Rights Groups: Burundi's Government Not Interested in Talks
by Jill Craig January 07, 2016
Peace talks between Burundi's government and opposition groups were postponed Wednesday, without being rescheduled. A senior foreign affairs official said the government will not speak with those it says are "supporting violence."
Arusha, Tanzania, was supposed to be the location for peace talks between Burundi's government and opposition groups Wednesday, after discussions opened last month in Uganda.
But the talks were cancelled, with no future ones on the horizon, adding to the problems for a country that has been experiencing unrest since April of last year.
Carina Tertsakian, Human Rights Watch senior researcher on Burundi and Rwanda, said a sense of urgency seems to be absent.
"It is certainly regrettable that the different parties do not seem to be able to come together and I would say on the government's side, the government does not seem to be acknowledging the urgency of the need to take measures to stop the violence," she said.
Tertsakian noted there has been violence committed by both the government and opposition, but the government needs to admit its role.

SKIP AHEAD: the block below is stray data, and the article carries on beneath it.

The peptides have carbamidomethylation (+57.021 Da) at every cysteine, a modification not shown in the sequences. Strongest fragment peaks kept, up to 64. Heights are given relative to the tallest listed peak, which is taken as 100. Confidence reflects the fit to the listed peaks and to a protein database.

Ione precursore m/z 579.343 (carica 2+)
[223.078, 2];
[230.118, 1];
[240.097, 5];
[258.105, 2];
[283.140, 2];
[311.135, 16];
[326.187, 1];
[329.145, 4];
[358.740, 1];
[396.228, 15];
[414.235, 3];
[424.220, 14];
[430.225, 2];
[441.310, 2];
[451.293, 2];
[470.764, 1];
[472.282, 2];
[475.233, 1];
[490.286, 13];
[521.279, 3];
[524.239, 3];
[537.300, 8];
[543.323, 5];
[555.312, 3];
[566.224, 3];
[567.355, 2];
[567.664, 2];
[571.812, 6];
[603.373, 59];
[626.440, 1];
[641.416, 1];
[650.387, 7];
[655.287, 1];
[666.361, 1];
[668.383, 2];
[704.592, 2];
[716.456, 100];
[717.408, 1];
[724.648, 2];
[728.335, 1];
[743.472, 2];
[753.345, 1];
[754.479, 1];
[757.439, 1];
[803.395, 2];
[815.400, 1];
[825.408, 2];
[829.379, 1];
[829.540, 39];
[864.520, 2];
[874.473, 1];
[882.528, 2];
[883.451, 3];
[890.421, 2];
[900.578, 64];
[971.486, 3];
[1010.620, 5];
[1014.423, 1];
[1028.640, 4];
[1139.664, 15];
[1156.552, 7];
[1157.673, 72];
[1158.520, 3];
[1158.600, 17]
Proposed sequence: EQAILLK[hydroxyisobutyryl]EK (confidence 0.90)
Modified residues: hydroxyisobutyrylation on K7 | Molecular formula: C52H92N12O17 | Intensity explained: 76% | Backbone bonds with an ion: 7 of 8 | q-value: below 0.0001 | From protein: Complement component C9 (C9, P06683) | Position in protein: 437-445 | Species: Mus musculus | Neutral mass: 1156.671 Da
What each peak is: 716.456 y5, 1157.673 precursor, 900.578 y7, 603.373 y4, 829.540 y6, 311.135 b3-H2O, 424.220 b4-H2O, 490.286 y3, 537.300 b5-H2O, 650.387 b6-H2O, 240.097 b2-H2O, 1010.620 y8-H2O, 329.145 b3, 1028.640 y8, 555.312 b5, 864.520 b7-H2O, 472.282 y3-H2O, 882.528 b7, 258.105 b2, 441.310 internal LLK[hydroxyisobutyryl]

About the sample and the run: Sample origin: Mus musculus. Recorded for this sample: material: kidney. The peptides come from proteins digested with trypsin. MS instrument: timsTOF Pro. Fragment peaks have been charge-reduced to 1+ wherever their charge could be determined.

"In particular, it is not accepting responsibility for the conduct of its own security forces who have killed many people in Burundi since the crisis began. Instead, it is wholesale blaming the opposition groups for all the killings that are going on in Burundi, even though much evidence points to the contrary," Tertsakian said.
Last month, the African Union announced it would send 5,000 peacekeepers into Burundi to stop the violence. President Pierre Nkurunziza responded that 'everyone has to respect Burundi borders.' Otherwise, he said, the country would consider itself under attack and fight back.
Many people hoped the president's remarks would be further discussed at the Arusha talks, but International Crisis Group central Africa project director Thierry Vircoulon said it was likely just an empty threat.
"Well, I think that actually, the African Union [has] threatened Burundi to deploy a peacekeeping force that it is does not have, and therefore the threat is not credible.... I mean, there are two problems. The first problem is the political approval by the member states, and the second problem is that this peacekeeping force does not exist," Vircoulon said.
Regardless of what the international community does to try to resolve the crisis, Vircoulon said he does not believe government officials have much incentive to negotiate.
"Despite the fact that the regime is already under stress, and especially financial stress, they have not moved. They have not made any concession or any kind of thing. And because they are radicals, and they are ready to go to the end.... and unless they are put under tremendous pressure, they are not going to change," Vircoulon said.
The talks were intended to help stem the violence in Burundi, where at least 400 people have been killed since Nkurunziza announced he was running for a controversial third term in April. He won re-election in July, in a poll boycotted by the opposition.
|Join the GlobalSecurity.org mailing list|